A Council of War followed, and we were led by Bam Bahadur on a rounding- up manoeuvre. According to his judgment the tiger would remain just inside the cover, and our duty was therefore to make a wide detour and then advance in as solid a semicircle as possible upon him and force him again into the open, where the hunter who had inflicted the first wound was to remain stationed. Accordingly all the rest of us entered the jungle in single file, our elephants treading down the grass with their great irresistible feet or wrenching it away with their invincible trunks. It was now that the shikaree was feeling the elephant shortage. Had there been seventy-five instead of only twenty-five, he said, all would be well: he could then form a cordon such as no tiger might break through. For lack of these others, when the time came to turn and advance upon our prey he caused fires to be lighted here and there where the gaps were widest, so that we forged onwards not only to the accompaniment of the shrill cries of the mahouts and the noise of plunging and overwhelming elephants, but to the fierce roar and crackle of burning stalks.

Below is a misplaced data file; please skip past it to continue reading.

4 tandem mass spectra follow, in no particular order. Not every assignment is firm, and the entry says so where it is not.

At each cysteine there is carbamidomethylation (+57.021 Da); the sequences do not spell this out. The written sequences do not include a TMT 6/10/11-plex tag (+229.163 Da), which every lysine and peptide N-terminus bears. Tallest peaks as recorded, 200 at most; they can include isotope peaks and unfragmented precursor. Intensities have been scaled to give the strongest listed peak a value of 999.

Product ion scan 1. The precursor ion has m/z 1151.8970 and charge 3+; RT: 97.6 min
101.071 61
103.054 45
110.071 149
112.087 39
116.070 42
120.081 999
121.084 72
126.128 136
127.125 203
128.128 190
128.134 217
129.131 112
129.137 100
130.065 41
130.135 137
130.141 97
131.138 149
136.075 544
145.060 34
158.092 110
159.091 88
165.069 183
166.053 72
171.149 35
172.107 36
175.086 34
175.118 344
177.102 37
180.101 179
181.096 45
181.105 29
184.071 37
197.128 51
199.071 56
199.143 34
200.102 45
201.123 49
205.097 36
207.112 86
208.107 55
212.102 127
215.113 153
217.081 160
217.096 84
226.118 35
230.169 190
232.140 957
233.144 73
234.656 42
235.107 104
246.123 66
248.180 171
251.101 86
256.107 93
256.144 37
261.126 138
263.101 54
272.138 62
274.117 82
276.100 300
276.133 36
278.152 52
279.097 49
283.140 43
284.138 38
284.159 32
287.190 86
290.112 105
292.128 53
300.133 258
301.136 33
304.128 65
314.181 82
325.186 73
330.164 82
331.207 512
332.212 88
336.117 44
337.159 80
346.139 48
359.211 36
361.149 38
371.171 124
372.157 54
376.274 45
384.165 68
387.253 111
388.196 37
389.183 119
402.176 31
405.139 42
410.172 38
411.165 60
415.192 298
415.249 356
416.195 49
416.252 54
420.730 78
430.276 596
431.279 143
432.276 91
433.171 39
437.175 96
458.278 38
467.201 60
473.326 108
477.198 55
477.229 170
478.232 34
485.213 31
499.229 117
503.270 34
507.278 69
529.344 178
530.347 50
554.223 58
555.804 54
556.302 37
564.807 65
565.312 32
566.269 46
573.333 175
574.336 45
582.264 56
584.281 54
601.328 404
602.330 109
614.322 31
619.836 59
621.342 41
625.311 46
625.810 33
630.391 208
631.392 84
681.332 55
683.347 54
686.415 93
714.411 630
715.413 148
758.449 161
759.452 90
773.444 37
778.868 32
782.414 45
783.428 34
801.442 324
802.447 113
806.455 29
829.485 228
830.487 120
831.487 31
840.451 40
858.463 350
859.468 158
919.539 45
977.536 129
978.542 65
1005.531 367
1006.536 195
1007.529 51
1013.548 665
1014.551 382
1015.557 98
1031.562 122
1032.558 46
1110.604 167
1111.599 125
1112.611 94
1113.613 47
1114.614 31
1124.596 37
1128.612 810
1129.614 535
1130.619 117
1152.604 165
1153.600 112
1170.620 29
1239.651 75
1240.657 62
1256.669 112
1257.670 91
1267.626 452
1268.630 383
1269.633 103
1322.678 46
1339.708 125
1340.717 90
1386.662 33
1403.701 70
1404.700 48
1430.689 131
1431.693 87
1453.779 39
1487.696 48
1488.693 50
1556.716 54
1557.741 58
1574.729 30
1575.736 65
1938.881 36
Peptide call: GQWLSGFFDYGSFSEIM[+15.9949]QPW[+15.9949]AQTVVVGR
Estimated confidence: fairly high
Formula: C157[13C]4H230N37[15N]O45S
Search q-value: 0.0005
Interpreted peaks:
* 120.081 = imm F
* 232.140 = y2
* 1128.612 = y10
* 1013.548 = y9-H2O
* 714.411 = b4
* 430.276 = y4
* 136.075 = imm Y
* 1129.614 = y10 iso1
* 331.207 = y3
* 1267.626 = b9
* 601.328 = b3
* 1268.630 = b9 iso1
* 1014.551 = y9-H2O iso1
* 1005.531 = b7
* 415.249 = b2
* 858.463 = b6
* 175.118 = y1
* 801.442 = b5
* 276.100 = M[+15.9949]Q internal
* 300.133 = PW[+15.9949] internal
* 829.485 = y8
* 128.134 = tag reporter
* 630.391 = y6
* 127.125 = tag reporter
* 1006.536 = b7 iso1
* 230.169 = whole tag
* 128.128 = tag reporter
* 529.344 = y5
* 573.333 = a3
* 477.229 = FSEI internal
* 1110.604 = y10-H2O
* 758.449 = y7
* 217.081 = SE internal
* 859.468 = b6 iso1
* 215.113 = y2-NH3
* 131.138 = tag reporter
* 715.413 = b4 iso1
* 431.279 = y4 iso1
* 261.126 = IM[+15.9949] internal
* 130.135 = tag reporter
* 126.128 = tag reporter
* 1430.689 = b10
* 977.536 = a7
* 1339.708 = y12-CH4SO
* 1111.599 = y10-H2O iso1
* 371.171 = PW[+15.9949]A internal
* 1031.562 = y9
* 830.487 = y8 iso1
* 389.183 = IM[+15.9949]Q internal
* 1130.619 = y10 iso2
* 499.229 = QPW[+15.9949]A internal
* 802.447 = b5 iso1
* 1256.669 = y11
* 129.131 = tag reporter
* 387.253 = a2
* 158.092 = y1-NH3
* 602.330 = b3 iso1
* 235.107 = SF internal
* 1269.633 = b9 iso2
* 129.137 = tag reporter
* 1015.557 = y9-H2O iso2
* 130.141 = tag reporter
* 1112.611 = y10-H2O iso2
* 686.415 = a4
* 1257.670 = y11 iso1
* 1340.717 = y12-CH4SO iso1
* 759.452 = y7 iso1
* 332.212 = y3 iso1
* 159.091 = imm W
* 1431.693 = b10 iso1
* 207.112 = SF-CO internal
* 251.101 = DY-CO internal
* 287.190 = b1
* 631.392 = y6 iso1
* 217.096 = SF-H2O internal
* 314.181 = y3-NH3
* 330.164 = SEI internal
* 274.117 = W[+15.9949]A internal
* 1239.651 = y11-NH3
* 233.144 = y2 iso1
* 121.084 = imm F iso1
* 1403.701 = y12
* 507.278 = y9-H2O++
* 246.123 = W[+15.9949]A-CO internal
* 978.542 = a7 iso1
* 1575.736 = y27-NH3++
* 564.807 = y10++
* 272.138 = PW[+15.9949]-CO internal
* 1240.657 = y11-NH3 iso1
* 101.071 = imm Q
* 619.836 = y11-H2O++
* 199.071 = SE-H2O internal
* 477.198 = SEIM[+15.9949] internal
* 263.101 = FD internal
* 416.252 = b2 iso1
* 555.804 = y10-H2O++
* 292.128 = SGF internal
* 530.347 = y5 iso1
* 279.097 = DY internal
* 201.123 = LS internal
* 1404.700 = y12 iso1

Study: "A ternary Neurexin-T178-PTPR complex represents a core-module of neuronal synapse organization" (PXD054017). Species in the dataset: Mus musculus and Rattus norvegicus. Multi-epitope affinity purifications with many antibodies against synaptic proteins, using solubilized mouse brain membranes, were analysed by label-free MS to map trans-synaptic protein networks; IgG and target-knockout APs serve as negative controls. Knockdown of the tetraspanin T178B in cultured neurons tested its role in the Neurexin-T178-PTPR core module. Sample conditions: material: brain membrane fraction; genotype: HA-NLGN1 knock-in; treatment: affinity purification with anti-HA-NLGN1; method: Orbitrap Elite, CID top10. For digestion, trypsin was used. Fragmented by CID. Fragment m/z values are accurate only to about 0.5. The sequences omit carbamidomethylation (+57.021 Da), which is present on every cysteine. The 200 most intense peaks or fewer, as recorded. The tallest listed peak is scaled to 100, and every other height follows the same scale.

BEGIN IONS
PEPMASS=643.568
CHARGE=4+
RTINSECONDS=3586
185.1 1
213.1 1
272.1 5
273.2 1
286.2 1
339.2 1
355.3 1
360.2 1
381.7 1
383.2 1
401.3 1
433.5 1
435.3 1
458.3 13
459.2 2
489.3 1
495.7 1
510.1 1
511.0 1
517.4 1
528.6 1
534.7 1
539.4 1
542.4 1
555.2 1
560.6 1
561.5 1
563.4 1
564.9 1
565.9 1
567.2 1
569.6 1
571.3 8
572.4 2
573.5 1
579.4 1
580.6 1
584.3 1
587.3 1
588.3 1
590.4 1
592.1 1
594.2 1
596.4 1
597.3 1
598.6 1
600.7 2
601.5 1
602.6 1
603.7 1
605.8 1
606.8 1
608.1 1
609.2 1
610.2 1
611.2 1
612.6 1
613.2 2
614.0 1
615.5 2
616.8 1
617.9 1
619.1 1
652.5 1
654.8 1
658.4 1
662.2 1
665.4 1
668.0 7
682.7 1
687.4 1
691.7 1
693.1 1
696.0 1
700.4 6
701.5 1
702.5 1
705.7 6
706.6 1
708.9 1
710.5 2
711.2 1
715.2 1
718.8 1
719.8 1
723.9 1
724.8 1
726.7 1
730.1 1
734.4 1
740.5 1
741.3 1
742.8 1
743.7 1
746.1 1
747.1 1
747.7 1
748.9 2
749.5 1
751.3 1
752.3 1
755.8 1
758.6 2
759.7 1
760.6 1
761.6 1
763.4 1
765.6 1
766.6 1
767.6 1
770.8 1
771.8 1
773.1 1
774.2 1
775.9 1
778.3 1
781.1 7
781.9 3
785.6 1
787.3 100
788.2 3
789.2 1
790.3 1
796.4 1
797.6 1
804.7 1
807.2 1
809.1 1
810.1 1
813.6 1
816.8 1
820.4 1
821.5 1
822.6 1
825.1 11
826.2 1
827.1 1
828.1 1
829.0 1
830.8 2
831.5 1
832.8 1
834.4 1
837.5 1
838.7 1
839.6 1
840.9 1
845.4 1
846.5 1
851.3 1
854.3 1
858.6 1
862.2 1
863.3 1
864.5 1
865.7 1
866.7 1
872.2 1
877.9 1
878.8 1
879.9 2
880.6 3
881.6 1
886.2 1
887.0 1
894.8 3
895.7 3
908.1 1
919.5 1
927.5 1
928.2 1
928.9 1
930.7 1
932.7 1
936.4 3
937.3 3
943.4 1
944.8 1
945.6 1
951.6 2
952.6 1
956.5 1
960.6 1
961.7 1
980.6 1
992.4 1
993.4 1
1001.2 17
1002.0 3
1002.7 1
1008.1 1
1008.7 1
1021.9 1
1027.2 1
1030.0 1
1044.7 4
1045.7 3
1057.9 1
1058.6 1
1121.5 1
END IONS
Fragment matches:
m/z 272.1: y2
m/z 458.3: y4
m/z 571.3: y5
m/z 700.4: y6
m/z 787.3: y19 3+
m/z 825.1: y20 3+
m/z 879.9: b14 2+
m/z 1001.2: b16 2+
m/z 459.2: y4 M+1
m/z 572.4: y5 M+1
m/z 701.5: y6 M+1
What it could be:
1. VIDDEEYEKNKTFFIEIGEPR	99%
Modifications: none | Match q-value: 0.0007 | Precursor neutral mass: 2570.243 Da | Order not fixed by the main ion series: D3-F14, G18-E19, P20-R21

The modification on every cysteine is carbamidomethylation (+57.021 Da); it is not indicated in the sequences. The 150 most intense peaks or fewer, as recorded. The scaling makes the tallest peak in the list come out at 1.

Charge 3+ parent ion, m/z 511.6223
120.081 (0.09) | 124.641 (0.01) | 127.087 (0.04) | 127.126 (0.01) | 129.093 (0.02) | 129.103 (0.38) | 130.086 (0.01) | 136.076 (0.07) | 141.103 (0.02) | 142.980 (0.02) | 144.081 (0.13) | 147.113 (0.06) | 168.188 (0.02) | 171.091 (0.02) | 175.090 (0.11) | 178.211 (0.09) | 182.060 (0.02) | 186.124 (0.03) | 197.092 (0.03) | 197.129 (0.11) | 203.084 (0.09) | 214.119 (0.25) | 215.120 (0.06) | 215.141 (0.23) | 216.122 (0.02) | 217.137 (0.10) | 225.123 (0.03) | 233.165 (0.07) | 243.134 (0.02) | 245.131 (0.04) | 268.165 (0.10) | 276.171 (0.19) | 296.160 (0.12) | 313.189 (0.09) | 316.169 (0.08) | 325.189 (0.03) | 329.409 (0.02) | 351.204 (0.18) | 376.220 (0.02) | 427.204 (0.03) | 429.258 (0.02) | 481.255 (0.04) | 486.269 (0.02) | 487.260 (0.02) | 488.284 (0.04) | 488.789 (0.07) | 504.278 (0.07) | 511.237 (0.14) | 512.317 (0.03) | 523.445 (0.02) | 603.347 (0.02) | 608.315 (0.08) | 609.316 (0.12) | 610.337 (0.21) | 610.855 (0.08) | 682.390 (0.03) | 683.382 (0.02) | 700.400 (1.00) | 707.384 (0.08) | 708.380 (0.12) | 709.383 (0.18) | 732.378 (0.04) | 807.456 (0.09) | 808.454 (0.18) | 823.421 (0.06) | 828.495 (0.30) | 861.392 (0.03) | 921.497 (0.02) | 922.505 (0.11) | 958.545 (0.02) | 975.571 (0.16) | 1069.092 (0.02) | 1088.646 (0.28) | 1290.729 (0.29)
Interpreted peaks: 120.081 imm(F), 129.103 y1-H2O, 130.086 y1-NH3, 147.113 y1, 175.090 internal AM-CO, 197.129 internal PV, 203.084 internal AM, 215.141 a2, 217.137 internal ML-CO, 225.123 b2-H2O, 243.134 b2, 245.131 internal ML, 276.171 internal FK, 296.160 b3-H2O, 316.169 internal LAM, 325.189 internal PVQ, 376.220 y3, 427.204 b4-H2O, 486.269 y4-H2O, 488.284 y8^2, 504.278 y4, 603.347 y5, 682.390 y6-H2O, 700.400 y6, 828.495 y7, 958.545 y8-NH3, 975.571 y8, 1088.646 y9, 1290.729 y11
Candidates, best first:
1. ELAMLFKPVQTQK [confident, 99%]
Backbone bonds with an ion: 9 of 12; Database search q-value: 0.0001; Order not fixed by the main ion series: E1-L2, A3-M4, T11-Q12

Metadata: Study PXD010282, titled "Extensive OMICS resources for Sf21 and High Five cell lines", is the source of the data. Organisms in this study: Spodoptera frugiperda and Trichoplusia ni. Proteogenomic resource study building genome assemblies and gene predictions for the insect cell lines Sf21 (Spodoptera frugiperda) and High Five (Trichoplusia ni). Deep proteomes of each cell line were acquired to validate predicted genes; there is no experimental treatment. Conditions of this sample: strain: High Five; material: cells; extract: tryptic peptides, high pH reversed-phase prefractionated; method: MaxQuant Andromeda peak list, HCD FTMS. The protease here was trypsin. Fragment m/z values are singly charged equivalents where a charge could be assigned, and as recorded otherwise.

And thus, after an hour in this bewildering tangle, with the universe filled with sound and strangeness, and the scent of wood smoke mingling with the heat of the air, and the lust of the chase in our veins, we drew to the spot where the animal was guessed to be hiding, and knew that the guess was true by the demeanour of the elephants. Real danger had suddenly entered into the adventure; and they showed it. A wounded tiger at bay can do desperate things, and some of the elephants now refused to budge forward any more, or complied only with terrified screams. Some of the unarmed mahouts were also reluctant, and shouted their fears. But the shikaree was inexorable. There the tiger was, and we must drive it out.